09 Dec Not Just a Pretty Face
How correct surface finishing can maintain corrosion resistance
Stainless steel’s resistance to corrosion is only as good as its outer skin. In this article, John Swain of Anopol explains why the correct surface finishing of stainless steel plays a significant role in maintaining corrosion resistance when subjected to extreme conditions. The hygienic aspects of stainless steel finishes are also examined.
Many engineers regard stainless steel as virtually indestructible and an ideal material for specifying where weather and atmospheric conditions are challenging. Worthy example would be electrical enclosures and cable ladders installed on North Sea oil platforms. What these engineers possibly do not appreciate is that the material’s ability to withstand corrosive attack is dependent on surface finish. It is a known fact that a bright polished surface offers better corrosion resistance than that of a matt finish, usually produced by linishing or other abrasive means. The latter is often referred to as a brush finish.
Stainless steel is the universal name given to a number of different steels, used primarily for their anti-corrosive characteristics. Whilst grade 304, often referred to as 18/8 (18% chromium, 8% nickel), is the most prolific of these steels, low carbon grade 316L is generally specified for use in potentially highly corrosive environments. Stainless steel’s resistance to corrosion is due to the metal’s capacity to passivate in a sufficiently oxidative environment (such as air) by forming an invisible oxide film. However, in order to form this vital film or layer, the surface of the steel must be free of any contamination. Such contamination can result from welding, grinding, forming, and general handling or contact with other metals.
As mentioned above, a polished surface is preferred for anti-corrosion behaviour. However, mechanical polishing is carried out using a lubricant or smearing agent in the form of a compound, which can leave residues imbedded in the surface. These can impede the formation of the passive oxide layer. Viewed under a scanning electron microscope, the mechanically polished surface is a ploughed field in micro-terms. From a corrosion resistant aspect, such a surface is not ideal.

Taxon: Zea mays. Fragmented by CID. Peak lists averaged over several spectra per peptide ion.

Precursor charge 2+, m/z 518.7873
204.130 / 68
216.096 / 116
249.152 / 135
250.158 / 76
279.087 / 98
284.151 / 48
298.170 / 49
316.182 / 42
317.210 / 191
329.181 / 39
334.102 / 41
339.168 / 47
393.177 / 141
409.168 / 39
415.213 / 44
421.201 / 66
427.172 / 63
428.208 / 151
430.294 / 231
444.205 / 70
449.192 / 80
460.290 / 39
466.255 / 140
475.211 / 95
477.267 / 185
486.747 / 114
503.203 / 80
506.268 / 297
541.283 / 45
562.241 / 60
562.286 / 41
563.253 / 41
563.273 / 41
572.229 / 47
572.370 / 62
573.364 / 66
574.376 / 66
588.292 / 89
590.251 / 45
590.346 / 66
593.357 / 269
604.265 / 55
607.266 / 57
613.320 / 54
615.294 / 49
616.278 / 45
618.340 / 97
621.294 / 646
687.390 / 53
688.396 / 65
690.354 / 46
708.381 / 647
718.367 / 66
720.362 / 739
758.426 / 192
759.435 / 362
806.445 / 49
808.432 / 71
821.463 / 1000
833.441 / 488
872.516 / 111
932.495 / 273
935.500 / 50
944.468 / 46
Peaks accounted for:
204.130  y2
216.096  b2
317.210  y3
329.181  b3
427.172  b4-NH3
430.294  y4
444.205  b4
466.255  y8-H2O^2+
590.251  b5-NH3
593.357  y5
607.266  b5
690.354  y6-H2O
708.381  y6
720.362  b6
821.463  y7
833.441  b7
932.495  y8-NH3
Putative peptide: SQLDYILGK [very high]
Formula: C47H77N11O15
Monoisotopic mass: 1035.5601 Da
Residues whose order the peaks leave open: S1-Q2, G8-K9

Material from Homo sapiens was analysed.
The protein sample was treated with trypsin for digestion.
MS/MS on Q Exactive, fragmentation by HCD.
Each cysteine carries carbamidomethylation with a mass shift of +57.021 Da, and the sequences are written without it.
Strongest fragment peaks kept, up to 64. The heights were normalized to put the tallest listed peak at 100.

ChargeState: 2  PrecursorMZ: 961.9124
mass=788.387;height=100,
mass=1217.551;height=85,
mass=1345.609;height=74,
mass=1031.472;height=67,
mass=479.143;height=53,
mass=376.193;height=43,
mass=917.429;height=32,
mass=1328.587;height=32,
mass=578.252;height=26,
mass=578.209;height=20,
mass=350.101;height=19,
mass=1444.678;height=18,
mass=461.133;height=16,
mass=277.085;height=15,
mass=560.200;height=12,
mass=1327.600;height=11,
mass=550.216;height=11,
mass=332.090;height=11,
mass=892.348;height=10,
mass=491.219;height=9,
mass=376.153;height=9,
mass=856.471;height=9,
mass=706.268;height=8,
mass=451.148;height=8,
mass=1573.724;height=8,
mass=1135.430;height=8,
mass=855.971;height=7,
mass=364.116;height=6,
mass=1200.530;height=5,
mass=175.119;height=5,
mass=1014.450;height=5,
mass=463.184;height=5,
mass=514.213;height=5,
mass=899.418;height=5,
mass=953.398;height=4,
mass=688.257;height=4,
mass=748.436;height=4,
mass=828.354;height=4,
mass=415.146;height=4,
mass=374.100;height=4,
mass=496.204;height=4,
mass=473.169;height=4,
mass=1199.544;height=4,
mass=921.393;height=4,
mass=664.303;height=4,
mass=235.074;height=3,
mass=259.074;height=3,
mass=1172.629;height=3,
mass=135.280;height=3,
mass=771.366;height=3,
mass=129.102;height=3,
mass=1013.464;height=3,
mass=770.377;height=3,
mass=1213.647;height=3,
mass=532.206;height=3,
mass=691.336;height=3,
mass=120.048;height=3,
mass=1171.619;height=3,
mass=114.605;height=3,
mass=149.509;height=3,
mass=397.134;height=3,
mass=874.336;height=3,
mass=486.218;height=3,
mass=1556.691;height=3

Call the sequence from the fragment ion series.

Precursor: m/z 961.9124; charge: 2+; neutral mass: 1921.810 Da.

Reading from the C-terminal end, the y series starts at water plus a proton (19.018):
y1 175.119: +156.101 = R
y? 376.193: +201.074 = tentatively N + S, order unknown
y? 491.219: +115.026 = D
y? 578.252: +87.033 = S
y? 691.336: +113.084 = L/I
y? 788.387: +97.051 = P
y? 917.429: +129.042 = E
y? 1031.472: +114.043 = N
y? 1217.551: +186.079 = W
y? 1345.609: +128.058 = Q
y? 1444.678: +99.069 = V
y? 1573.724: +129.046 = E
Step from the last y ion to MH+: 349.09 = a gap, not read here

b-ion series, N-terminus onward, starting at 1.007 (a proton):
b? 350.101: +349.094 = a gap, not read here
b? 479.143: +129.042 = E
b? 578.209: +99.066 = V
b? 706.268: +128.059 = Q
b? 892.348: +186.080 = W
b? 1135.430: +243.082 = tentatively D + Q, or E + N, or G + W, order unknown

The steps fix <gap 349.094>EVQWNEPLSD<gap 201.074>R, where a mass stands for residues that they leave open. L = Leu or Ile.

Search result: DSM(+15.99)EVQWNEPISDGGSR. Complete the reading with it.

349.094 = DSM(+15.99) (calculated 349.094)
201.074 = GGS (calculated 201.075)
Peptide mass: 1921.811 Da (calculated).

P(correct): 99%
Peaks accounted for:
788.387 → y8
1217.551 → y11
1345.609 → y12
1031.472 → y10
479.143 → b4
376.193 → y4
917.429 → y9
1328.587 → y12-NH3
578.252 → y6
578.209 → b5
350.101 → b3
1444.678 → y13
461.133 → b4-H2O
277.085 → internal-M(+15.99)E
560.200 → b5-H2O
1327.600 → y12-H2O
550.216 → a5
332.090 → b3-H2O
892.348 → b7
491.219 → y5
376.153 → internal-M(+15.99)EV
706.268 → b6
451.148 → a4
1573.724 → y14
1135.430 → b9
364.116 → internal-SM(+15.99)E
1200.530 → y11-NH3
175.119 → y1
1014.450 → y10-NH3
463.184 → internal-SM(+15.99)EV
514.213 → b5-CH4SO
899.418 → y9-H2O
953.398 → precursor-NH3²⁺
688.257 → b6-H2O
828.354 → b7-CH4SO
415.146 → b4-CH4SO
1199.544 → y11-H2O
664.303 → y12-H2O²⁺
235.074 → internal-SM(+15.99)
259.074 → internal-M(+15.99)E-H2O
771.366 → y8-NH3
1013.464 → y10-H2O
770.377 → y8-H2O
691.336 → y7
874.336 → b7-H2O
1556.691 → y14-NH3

A finish, produced by electrochemical means, is very different. Known in industry as ‘electropolishing’, the finish obtained is as a result of a surface layer being removed electrochemically, usually to a depth of about 20 microns. Once referred to as ‘reverse plating’, the principles of electropolishing are basically similar to those for electroplating, but instead of depositing a metal on the matrix, a fine layer is removed. No thermal distortion occurs and the resulting surface is micro-smooth and contamination-free, allowing a superior passive oxide film to form. The corrosion resistant qualities of such a finish cannot be bettered.
An additional bonus is the appearance of the electropolished finish. Bright and highly reflective, the finish is aesthetically pleasing, which gives rise to the use of this finish for surgical, pharmaceutical and food preparation applications. The advantages are two-fold; the surface is easy to clean and micro-smoothness means there are no crevices to harbour harmful bacteria. A hygienic surface at its best.
by John Swain